MESA, Ariz. -- Having just won a World Series in 2015, Illinois native Ben Zobrist believes he can add an intangible to this year's Chicago Cubs -- a team trying to achieve that same goal for the first time in 107 years.
Zobrist returned home on a four-year contract, while being reunited with manager Joe Maddon, after turning down more money elsewhere. Maddon believes Zobrist has a singular thought entering the 2016 season.
“His motivation is simple,” the manager said Monday from spring training. “He just wants to win. That’s it. Period.”
That aligns well with the team’s goals, considering how long it’s been since the Cubs have won a championship and how close they got last year. Zobrist adds a winning piece and the veteran will speak his mind. Maddon says there’s a “matter-of-factness” about the switch hitter.
“Zo will never get caught up in the crowd,” Maddon said. “He won’t come back and agree with you just for the sake of agreeing with you.”
Zobrist walks into a situation very familiar to him as the Royals had a one-for-all mentality just as the Cubs do. Even though the Cubs employ some young players, they’re no longer rookies trying to find their way in the majors. They’re already established.
Addison Russell, Kris Bryant and Kyle Schwarber don’t have to look over their collective shoulders. They’re here to stay, so along with the veterans they can concentrate on the same goals Zobrist achieved last year. This is an important point. The Cubs' young players can focus on the team much more than the individual, which may not have been the case last year simply because it's human nature.
“In K.C., these guys were focused on one thing,” Zobrist said. “Let’s get back to the World Series and win it. It didn’t matter who did it. They got along very well. What I learned, it was a group of different individuals that came together for one purpose.”
The Cubs have a similar feel to them and Maddon is quick to point out the money and glory will come for young players if the team is winning.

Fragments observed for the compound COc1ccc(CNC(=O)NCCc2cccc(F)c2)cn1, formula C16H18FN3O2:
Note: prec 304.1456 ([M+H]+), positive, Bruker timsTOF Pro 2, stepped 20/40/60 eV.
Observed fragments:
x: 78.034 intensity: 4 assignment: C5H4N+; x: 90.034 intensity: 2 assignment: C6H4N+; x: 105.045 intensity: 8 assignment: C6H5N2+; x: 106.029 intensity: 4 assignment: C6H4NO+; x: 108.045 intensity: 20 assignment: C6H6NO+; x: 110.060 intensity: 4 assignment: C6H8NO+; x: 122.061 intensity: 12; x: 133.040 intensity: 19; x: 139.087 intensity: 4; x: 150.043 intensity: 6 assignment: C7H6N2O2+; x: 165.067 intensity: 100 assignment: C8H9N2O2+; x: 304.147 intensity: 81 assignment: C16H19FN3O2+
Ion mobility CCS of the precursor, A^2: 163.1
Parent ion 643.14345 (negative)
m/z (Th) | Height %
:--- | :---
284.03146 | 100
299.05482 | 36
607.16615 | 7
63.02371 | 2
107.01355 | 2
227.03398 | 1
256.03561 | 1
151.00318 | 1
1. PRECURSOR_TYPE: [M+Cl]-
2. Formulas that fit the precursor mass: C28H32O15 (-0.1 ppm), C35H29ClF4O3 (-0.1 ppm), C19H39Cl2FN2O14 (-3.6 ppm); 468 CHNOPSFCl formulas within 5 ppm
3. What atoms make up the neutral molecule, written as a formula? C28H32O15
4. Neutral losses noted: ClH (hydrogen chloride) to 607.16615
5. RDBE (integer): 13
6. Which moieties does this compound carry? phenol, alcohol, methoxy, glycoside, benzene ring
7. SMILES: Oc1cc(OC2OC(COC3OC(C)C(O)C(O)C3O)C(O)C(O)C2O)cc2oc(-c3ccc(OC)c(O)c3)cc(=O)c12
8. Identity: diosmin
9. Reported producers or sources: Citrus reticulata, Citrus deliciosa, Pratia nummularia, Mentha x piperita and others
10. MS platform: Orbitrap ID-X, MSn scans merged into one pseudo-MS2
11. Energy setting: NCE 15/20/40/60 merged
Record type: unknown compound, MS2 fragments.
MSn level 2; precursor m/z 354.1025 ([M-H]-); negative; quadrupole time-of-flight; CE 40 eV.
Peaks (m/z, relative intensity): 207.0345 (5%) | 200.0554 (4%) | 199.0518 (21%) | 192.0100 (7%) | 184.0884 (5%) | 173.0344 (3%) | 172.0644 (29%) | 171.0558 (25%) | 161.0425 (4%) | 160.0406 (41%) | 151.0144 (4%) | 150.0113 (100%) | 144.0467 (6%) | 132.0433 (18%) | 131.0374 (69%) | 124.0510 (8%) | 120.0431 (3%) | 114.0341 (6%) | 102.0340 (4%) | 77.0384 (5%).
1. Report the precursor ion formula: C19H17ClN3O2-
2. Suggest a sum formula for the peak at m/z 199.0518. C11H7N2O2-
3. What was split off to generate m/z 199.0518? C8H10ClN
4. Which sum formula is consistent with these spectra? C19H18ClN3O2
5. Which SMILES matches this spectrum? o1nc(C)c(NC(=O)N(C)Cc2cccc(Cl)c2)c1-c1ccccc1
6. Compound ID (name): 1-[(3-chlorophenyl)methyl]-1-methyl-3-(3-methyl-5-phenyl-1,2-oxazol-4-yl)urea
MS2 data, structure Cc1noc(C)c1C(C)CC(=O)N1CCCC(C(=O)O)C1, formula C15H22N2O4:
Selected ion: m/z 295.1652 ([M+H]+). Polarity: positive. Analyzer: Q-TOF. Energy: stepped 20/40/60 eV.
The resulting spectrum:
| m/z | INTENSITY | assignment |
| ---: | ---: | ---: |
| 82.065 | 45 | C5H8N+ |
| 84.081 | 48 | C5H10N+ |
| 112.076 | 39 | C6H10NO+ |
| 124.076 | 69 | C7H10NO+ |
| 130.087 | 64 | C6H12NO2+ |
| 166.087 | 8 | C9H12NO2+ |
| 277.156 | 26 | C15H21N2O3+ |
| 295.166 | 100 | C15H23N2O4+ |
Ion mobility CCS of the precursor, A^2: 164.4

“When you get to that point where you feel like you belong here, then you really shift to ‘all I want to do is win,’” Maddon said. “The money is going to be there. They’re smart enough to know that.”
Zobrist espouses that win-first attitude and credits Maddon for teaching him the five stages for a player. Surviving in the big leagues is Stage 1, while caring only about winning is Stage 5. Zobrist thinks the Cubs are already there.
“This team already believes where we’re going to be at the end, but we have to go about our business and give it everything we have now,” he said. “They’re young, have had some success and they want to win. If we all win together, this is going to be good for everyone.”
He sounds like Maddon doesn’t he? And it worked for Zobrist, who parlayed his long climb in the majors into a four-year, $56 million deal with the Cubs this past offseason. He reached his potential thanks to his manager as Zobrist blossomed under Maddon in Tampa Bay once he gained confidence.
Maddon moved him around the diamond while bringing out more power in Zobrist, turning him into an invaluable player. At 34 years old, the former Olivet Nazarene player from downstate Illinois is hoping to lead the Cubs to the World Series for the first time since 1945.
“It’s storied and I love the history,” Zobrist said about the Cubs. “I’m excited about it.”